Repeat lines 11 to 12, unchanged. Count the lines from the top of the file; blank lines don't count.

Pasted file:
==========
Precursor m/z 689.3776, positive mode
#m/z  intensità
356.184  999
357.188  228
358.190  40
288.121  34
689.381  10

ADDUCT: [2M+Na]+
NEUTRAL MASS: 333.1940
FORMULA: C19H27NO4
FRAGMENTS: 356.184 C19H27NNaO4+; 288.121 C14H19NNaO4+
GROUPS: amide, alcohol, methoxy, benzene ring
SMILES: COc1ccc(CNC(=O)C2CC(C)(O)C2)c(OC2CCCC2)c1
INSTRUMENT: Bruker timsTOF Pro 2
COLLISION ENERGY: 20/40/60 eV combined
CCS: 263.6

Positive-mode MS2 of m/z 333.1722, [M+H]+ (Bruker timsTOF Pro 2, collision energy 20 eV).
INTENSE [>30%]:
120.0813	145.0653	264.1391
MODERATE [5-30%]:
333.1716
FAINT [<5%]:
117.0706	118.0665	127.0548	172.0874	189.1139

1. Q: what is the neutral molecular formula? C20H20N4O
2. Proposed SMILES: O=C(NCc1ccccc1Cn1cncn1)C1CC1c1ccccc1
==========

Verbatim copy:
FRAGMENTS: 356.184 C19H27NNaO4+; 288.121 C14H19NNaO4+
GROUPS: amide, alcohol, methoxy, benzene ring